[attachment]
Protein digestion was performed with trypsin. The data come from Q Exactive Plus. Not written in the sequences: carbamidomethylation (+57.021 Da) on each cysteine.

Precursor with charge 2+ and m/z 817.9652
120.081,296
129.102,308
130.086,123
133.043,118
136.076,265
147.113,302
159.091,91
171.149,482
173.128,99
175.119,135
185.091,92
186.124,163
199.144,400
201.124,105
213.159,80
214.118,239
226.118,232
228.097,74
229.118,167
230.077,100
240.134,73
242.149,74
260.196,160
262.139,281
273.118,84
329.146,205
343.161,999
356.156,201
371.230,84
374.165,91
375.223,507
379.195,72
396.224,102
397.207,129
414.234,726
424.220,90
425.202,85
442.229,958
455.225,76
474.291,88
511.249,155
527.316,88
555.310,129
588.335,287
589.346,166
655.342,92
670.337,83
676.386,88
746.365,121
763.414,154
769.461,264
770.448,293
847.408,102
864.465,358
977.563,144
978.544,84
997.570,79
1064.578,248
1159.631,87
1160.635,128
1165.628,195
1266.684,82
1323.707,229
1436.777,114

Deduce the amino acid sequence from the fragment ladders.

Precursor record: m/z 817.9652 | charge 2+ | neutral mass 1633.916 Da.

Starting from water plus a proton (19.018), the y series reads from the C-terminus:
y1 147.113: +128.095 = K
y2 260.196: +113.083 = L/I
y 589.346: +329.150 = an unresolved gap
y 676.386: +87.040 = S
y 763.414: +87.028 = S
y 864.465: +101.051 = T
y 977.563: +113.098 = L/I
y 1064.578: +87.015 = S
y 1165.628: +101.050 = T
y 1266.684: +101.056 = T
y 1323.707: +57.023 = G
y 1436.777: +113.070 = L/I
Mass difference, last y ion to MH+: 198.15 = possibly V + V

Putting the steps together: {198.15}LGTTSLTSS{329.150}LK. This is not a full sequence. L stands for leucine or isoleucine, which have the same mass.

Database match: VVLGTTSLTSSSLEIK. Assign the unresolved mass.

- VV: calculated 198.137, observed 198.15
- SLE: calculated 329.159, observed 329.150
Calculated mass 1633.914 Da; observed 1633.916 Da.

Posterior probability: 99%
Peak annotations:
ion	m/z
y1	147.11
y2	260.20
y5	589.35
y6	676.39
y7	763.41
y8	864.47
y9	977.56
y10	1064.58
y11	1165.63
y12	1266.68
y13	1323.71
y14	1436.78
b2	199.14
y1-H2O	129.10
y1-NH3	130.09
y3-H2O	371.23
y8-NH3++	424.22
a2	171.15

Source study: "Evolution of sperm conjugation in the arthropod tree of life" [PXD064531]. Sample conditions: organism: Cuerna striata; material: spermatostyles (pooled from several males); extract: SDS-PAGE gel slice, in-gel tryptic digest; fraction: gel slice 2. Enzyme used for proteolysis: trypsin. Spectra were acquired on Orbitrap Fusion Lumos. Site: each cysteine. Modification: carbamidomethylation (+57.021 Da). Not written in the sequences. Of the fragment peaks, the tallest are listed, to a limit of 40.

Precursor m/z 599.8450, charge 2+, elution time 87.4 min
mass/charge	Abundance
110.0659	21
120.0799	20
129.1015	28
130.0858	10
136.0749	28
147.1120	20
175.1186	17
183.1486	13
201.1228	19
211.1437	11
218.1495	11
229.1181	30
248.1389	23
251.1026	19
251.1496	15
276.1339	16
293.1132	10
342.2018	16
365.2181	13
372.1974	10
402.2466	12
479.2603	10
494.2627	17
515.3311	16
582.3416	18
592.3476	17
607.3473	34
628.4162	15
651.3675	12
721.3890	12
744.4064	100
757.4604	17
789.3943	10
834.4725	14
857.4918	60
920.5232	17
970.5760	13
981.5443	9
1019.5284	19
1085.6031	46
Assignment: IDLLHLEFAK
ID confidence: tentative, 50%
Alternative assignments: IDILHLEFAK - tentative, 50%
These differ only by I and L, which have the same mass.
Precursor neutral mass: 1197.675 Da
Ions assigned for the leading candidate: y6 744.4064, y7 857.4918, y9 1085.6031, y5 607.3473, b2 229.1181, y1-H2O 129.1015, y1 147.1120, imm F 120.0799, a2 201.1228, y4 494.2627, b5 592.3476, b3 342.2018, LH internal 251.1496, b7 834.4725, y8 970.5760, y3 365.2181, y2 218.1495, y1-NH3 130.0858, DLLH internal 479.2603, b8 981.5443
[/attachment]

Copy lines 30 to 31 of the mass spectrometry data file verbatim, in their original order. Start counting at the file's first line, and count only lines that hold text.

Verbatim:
356.156,201
371.230,84